Situation: “Dear Mr. Jones, your wife requested we send this special-edition ballpoint pen following her death as a gesture of love. Please submit payment according to the invoice included.”
 
This scam hopes to prey on the heartstrings of the recipient and even induce bereavement guilt at the thought of not paying.

7. Sweetheart scams

Situation: “I think I’m falling in love with you. …. I can’t wait until I can move there to be with you. …. Could you help me pay the fee to break my rental agreement early? I can’t thank you enough!”
 
Sweetheart scams play the long game. Played as grief support, scammers earn the trust of their victims over time — and usually online — to steal identities and money.

8. Delinquent life insurance ploys

Situation: “We were so saddened to learn of your husband’s death. He had fallen behind on his life insurance payments recently, but, as is our policy, we allow a one-month grace period to renew.”
 
Fraudulent insurance agents state the value of the policy as well as how much is owed in back payments, such as “spend just $2,500 and you’ll get $50,000.”

9. Credit card scams

Situation: Credit card invoice 014: $600 charged to Car Care Center, late fee of $24. Total: $624.”
 
Credit card debts communicated in writing from a collection company seems legitimate enough. Of course, a quick credit report can easily prove otherwise.

10. Calls from clairvoyants

Situation: “Your wife reached out to me from the grave with a message for you. She desperately wants to connect with you one last time.”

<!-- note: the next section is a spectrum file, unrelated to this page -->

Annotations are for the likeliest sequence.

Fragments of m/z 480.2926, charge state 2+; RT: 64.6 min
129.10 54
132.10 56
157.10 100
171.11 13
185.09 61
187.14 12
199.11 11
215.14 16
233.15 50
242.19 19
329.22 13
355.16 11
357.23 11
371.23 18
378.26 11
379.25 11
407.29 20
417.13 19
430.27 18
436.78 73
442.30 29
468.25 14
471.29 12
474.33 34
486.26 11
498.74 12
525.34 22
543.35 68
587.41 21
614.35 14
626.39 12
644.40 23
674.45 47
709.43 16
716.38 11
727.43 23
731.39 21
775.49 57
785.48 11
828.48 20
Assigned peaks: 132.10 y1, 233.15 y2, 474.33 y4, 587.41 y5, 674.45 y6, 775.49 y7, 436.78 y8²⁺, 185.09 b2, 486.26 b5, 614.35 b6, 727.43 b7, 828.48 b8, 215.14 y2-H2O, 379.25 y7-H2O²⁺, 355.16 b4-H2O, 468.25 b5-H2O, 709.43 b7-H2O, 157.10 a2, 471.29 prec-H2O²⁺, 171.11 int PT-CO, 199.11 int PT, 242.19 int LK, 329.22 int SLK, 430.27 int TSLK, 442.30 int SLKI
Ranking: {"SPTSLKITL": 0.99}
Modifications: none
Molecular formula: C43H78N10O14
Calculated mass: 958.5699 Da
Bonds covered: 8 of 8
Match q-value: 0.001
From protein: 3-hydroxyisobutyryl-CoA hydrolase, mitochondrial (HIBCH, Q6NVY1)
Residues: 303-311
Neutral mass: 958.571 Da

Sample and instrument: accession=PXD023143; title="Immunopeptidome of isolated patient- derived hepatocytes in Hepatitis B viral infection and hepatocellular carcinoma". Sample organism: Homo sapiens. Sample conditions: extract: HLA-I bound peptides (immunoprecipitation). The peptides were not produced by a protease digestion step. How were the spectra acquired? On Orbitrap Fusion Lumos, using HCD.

This senior scam works to extract fee after fee from victims who long to hear from the dearly departed and are willing to pay for the privilege.

How to protect yourself from bereavement scams

When you get a phone call that seems illegitimate

Request details in writing, hang up, and do a couple quick searches online. Google the number that was used to call you, and then call the official number listed online for the agency who claimed to call. This goes for the IRS, credit card companies, collection agencies, life insurance companies, and more.

When you’re asked to send money

Say “no” firmly. Recognize that you’re under no obligation to pay for services rendered or debt accrued by your loved one unless you are a cosigner. Even if you did cosign for a loan with the departed, you should still refuse to send money. Instead, direct the request to the executor of your loved one’s will.

When you’re told a life insurance policy can’t be paid out

Contact the insurance commissioner’s office in your state, where records of all life insurance policies are held.

If you’d like to avoid funeral scams in the future

Talk with your spouse and children about your burial and funeral preferences, and put them in writing. You can list them in a will and/or through a Preneed Funeral insurance plan, which also allows you to pay for your funeral services in advance.
 
This article may contain links to third party websites, but Great Western Insurance Company is neither responsible nor liable for their content, accuracy, or security. Review our Terms and Conditions to learn more.
 
Photo credit: Sturti